Yesterday, my colleague Philip Rosenstein wrote about why he uses an ad blocker and why he doesn’t mind disabling one. His post got me thinking about why I don’t use an ad blocker -- and, perhaps, wouldn’t mind trying one.
First off, Phil cited an article by eMarketer from last year that reported that two-thirds of millennials block ads. The figure, based on a Fractl and Moz study, has likely increased, perhaps by as much as one-third by now.
Second, we’ve all read that ad blocking has cost publishers an estimated $22 billion in lost revenue, via the 2015 Adobe and PageFair study. In 2016, Adobe and PageFair examined mobile ad-blocking and found that as of March, there were 14 million monthly active users of mobile ad-blocking browsers in Europe and North America. That number was 159 million for China, 122 million in India, and 38 million in Indonesia.
There are many other data points for desktop and mobile ad blocking—too many to cite here. The one thing we can be sure of is that those numbers will continue to climb unless something is done to reevaluate the value exchange between consumers and publishers, and also consumers and advertisers. This point has been made by many experts who have been interviewed for RTBlog and Real-Time Daily, and who write op-eds for RTD.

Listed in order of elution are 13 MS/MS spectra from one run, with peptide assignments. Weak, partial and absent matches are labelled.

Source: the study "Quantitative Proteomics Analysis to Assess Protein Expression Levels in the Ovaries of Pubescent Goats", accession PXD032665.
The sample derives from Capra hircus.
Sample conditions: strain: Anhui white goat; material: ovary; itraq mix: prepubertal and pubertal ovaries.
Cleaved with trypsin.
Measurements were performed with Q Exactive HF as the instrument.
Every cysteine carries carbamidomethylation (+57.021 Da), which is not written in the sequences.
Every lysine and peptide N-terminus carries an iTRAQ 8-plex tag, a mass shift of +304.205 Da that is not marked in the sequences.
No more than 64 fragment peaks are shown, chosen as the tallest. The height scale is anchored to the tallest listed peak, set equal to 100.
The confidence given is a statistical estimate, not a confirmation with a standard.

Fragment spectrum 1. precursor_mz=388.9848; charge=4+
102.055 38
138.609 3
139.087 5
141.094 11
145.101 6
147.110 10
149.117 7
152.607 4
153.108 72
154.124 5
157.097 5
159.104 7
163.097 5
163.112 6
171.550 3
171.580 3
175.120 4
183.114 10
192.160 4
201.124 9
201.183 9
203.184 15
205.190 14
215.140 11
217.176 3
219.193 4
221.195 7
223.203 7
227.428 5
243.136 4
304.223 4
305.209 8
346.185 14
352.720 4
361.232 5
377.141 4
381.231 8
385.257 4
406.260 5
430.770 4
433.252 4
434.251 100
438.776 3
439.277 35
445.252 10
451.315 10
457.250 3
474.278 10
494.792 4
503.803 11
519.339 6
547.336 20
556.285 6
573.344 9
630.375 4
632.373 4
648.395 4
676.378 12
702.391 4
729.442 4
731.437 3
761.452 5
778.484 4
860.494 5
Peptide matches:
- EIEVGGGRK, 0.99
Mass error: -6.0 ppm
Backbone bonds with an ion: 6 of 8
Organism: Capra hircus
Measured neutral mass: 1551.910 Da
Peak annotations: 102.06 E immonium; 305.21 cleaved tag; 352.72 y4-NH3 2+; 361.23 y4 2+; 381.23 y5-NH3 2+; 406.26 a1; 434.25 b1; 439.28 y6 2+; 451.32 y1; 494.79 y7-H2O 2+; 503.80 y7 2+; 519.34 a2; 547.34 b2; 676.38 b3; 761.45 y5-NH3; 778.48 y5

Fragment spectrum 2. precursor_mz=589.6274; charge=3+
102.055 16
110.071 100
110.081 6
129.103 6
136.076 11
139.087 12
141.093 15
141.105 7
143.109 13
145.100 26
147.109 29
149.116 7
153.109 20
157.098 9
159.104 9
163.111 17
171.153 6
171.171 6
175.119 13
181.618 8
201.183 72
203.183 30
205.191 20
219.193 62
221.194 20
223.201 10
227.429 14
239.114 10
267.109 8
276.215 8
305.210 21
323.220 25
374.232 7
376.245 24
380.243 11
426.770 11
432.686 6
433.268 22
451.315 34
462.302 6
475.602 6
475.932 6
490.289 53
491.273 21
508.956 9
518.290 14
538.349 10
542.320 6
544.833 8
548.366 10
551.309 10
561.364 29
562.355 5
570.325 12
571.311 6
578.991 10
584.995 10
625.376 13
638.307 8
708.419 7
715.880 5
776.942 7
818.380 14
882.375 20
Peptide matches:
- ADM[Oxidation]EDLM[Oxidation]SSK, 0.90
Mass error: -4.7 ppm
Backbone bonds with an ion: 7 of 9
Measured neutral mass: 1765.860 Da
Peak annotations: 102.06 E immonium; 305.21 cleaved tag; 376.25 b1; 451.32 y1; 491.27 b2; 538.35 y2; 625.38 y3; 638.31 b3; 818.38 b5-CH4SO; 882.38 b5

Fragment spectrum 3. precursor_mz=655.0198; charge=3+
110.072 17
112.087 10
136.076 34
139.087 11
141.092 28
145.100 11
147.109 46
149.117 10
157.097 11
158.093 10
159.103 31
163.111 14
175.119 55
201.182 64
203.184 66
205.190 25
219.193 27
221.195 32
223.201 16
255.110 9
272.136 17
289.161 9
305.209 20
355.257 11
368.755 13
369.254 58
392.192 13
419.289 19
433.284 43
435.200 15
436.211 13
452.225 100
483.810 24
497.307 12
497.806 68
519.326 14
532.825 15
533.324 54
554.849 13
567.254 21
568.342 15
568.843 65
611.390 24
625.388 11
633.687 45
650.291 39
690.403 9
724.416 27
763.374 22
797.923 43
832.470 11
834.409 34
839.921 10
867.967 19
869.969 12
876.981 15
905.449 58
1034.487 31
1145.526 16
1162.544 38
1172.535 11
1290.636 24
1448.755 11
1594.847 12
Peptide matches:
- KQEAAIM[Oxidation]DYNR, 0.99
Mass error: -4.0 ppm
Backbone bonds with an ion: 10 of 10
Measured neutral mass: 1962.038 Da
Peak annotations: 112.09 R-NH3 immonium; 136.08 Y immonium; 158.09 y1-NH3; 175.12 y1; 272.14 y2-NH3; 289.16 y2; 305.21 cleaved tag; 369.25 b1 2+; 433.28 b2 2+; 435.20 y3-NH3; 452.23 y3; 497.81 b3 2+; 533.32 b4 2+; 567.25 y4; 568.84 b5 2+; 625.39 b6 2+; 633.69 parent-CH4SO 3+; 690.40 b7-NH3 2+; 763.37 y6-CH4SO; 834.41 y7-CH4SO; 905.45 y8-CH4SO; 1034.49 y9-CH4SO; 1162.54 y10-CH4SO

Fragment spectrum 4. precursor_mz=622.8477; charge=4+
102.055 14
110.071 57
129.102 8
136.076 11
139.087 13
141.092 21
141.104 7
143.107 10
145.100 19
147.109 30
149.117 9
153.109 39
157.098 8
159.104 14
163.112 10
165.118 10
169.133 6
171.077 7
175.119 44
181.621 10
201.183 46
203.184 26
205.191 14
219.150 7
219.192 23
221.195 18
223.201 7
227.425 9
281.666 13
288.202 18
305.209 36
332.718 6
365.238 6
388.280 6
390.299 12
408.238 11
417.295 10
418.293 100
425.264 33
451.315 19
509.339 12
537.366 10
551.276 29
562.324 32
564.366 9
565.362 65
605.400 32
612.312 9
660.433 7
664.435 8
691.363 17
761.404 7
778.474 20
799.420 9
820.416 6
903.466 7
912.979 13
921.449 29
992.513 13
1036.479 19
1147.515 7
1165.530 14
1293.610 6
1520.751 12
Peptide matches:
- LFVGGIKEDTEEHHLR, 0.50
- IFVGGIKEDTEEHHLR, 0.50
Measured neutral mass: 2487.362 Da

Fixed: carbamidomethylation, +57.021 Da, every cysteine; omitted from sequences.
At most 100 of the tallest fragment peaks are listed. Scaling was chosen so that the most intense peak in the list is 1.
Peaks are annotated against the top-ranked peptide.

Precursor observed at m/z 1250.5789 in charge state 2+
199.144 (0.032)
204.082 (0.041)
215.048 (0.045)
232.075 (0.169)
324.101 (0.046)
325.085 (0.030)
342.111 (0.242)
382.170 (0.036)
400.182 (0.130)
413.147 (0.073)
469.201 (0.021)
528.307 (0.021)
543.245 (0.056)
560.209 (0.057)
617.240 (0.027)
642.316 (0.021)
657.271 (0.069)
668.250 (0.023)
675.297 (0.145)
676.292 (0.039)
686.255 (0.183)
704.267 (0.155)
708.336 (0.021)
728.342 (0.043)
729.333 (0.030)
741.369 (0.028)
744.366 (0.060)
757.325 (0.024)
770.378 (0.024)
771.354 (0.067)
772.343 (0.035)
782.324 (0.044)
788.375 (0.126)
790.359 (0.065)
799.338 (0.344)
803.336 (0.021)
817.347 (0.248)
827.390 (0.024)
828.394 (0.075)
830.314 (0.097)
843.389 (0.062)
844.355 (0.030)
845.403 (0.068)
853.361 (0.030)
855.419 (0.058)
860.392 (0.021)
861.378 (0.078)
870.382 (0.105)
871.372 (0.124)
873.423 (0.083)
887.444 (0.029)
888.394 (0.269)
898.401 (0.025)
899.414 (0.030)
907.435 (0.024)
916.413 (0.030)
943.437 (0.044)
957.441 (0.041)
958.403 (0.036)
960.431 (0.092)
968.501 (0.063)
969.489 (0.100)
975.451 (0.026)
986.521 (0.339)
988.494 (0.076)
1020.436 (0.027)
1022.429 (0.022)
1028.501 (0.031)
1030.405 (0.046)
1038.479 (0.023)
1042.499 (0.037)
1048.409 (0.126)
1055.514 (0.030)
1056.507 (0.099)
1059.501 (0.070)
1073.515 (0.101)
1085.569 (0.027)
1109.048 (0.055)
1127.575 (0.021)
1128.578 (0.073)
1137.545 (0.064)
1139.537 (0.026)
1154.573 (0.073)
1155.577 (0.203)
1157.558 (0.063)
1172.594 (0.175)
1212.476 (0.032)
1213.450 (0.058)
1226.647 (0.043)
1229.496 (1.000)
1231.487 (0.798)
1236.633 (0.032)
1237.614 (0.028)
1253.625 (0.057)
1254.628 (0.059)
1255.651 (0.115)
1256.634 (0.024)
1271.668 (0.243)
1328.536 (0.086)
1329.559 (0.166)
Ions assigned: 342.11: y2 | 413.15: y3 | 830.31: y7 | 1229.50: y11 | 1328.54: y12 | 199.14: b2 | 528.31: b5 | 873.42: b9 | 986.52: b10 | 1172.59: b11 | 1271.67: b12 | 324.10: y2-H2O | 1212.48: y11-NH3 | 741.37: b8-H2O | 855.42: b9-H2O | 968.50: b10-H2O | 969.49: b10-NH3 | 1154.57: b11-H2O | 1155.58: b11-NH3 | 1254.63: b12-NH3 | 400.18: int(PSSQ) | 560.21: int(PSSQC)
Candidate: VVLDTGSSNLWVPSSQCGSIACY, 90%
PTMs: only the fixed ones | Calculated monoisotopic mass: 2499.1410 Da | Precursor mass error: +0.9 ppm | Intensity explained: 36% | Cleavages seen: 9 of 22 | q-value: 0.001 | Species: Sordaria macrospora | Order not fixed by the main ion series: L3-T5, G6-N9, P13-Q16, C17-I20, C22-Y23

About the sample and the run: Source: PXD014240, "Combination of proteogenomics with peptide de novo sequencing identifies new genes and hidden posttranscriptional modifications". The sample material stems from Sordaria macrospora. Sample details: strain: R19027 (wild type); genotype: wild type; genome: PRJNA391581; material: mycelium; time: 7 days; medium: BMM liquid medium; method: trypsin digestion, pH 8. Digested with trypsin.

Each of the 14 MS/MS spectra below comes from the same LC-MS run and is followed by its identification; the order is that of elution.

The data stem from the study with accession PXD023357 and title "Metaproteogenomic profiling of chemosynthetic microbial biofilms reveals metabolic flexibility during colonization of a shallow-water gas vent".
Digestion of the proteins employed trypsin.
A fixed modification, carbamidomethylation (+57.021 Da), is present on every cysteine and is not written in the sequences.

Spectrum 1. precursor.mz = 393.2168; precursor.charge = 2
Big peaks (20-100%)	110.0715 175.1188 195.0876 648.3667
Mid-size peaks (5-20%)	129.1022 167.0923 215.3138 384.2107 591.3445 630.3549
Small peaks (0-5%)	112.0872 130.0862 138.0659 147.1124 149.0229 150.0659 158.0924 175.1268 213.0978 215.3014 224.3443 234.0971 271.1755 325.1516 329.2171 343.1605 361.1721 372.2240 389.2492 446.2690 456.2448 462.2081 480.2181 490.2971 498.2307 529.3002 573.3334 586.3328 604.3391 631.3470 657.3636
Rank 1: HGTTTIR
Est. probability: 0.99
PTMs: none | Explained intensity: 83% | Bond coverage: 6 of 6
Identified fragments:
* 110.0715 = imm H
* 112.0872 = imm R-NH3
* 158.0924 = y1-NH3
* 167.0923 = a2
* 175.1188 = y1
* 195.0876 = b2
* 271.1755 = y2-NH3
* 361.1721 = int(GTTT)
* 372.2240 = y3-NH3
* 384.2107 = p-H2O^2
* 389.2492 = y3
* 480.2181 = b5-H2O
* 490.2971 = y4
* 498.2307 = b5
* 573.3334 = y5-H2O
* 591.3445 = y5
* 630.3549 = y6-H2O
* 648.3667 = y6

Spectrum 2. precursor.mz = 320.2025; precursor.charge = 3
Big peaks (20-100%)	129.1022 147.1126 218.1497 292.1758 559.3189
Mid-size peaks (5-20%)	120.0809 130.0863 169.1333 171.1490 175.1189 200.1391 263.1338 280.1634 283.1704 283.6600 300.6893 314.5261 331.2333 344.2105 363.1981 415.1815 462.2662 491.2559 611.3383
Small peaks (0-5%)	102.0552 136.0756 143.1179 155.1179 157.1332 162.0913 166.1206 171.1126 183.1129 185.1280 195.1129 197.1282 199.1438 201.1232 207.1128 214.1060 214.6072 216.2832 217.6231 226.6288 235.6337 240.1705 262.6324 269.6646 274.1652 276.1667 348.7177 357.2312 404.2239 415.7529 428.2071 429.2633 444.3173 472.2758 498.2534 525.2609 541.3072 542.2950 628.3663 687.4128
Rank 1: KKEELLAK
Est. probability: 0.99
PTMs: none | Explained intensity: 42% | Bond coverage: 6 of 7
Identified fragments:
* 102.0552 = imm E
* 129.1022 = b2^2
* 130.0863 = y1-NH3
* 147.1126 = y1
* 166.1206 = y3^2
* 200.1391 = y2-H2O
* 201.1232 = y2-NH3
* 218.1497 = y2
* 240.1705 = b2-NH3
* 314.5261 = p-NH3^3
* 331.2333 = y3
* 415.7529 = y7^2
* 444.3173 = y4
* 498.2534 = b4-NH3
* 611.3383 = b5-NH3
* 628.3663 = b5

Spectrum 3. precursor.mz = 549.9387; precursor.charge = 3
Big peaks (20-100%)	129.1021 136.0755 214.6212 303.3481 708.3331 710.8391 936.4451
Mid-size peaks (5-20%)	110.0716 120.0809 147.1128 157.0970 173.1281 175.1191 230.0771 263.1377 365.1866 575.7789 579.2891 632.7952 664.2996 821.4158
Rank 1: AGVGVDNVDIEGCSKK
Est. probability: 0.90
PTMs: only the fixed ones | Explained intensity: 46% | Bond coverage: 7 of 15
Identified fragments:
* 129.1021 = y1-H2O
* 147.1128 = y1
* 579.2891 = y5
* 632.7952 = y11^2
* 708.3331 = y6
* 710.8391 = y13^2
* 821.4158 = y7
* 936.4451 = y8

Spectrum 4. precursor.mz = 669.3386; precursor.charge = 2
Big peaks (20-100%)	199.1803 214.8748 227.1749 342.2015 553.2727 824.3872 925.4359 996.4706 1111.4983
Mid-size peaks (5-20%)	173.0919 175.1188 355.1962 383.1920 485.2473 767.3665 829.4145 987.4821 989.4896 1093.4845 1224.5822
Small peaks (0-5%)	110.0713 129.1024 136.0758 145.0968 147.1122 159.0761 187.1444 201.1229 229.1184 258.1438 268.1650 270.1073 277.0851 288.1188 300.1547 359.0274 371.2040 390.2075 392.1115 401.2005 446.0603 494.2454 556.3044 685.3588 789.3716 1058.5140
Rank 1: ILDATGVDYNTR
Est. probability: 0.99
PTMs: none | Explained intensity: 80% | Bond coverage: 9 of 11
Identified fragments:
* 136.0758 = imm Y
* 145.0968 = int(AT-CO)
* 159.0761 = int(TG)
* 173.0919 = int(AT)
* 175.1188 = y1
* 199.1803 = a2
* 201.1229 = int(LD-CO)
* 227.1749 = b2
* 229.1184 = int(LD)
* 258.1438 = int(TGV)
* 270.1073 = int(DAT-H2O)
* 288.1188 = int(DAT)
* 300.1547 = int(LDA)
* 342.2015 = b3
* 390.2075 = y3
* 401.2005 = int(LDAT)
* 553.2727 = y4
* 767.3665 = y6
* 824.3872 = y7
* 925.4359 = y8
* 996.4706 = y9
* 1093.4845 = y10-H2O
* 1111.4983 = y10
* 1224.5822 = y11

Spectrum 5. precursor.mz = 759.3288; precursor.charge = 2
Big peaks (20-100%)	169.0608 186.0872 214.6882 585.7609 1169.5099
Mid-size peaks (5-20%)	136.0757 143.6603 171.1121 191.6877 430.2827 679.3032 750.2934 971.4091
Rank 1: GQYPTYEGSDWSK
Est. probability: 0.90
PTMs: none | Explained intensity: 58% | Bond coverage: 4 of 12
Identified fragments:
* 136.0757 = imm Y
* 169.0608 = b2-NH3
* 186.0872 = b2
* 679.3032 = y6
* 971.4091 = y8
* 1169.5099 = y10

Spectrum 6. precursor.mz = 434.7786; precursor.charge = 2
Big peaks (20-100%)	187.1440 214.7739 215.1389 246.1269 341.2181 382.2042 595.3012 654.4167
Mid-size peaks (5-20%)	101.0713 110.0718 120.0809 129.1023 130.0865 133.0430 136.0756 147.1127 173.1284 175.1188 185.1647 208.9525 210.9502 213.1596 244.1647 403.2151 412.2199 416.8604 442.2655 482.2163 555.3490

I’m not a millennial, so I don’t fall into that bucket of people who are more likely to block ads. But beyond that, I don’t block ads because right now, I cover the digital advertising ecosystem. And, shocker: I want to see ads. Yes, I want to see them.
I want to see the ad content, presentation, creative formats, how ads impede my workflow, interrupt my “user experience,” and other stuff. But I have to tell you, because I research on a minute-to-minute basis, I’m often slowed down by advertising. When I’m impeded from moving to an article or a video by a clunky overlay, or interstitials that make me wait for an article—like on Forbes.com, for example—I’m slightly frustrated, but I want to see what’s happening. What content am I being served? What’s the process?
Philosophically, I really don't want to use an ad blocker because as a journalist, I don’t want publishers to suffer. And yes, there are many publishers that are serving ads that disrupt my reading and ability to even access an article.
I also believe that some of the best advertising includes decent content. As a writer, I’m always looking for my visceral reaction to ads, creative, copy, video, captions, slideshows, etc. I believe in ad-supported publishing, but I also believe in other revenue models too. I pay for several digital subscriptions and they aren’t all ad-free.
For the same reasons that I don’t have an ad blocker on right now, I may download one tomorrow—because I need to study the experience of having one. Will I sail through my research? Are the article pages loading faster once I don’t have to see ads?
Will I be relieved that the dress I bought from Macy’s and returned isn’t following me around for more than six weeks after the return? I won’t have to be a victim of blanket, weeks-long retargeting.
What is the difference between my experience of having a blocker off vs. on? I may enjoy my New York Times experience much more by using a blocker. In fact, I may try it tomorrow.